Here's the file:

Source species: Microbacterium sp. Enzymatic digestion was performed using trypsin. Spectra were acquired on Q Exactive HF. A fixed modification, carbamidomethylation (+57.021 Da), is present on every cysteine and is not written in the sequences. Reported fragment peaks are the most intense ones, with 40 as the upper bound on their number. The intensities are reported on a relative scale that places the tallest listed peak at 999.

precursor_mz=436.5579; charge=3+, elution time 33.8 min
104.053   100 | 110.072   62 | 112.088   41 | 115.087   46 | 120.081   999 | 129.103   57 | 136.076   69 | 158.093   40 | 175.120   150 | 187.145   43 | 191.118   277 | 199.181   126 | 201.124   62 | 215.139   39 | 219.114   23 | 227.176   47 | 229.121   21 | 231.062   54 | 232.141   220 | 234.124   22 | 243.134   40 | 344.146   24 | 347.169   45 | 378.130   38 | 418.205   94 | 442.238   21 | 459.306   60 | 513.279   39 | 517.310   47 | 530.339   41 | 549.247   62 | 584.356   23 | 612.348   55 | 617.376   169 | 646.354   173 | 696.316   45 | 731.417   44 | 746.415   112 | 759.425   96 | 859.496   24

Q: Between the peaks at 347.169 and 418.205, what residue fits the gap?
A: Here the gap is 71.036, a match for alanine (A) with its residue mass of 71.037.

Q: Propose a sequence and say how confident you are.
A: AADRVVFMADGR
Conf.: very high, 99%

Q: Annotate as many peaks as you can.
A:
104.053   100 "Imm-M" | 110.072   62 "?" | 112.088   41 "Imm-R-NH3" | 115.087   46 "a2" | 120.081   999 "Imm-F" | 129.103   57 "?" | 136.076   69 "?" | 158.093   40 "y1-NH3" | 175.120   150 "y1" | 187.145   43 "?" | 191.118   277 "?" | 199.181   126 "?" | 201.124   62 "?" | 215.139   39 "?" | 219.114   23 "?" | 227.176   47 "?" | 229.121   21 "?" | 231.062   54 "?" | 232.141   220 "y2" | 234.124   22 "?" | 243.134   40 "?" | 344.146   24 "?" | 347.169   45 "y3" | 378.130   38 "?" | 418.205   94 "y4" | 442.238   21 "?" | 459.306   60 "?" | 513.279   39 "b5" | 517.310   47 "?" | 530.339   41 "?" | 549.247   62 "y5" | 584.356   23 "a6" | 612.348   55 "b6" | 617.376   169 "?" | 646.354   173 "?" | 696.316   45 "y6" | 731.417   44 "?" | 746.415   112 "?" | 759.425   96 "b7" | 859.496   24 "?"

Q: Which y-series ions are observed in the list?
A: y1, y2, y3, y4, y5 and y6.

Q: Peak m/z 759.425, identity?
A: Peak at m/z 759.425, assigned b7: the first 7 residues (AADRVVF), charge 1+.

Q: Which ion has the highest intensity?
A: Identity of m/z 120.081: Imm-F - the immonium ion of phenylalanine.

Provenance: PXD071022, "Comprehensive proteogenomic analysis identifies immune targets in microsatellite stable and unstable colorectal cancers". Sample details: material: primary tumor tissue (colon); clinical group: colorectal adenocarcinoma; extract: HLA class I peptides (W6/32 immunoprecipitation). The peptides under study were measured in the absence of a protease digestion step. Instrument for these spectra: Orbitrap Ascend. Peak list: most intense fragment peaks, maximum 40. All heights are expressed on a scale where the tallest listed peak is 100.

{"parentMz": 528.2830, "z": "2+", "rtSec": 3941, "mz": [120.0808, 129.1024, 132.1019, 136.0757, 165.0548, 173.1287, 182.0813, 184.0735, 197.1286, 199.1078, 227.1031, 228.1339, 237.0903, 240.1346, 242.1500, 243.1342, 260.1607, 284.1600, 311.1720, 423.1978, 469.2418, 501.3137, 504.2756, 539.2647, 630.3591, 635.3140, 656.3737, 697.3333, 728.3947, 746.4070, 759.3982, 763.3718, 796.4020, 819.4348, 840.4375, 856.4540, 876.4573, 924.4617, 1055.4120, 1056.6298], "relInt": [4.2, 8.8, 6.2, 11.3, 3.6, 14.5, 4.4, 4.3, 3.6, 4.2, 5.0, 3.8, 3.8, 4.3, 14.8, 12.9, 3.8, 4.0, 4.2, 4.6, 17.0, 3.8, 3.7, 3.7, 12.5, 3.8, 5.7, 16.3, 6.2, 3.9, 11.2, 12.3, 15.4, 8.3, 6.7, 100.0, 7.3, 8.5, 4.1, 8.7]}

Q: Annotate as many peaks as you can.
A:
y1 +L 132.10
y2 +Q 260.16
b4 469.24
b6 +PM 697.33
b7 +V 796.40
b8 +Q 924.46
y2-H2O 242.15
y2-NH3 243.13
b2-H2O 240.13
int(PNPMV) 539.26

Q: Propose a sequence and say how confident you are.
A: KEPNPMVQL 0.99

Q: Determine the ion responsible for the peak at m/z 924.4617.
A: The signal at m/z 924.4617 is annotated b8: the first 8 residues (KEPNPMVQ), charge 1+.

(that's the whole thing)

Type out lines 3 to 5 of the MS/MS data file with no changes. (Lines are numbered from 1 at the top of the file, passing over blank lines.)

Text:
104.053   100 | 110.072   62 | 112.088   41 | 115.087   46 | 120.081   999 | 129.103   57 | 136.076   69 | 158.093   40 | 175.120   150 | 187.145   43 | 191.118   277 | 199.181   126 | 201.124   62 | 215.139   39 | 219.114   23 | 227.176   47 | 229.121   21 | 231.062   54 | 232.141   220 | 234.124   22 | 243.134   40 | 344.146   24 | 347.169   45 | 378.130   38 | 418.205   94 | 442.238   21 | 459.306   60 | 513.279   39 | 517.310   47 | 530.339   41 | 549.247   62 | 584.356   23 | 612.348   55 | 617.376   169 | 646.354   173 | 696.316   45 | 731.417   44 | 746.415   112 | 759.425   96 | 859.496   24

Q: Between the peaks at 347.169 and 418.205, what residue fits the gap?
A: Here the gap is 71.036, a match for alanine (A) with its residue mass of 71.037.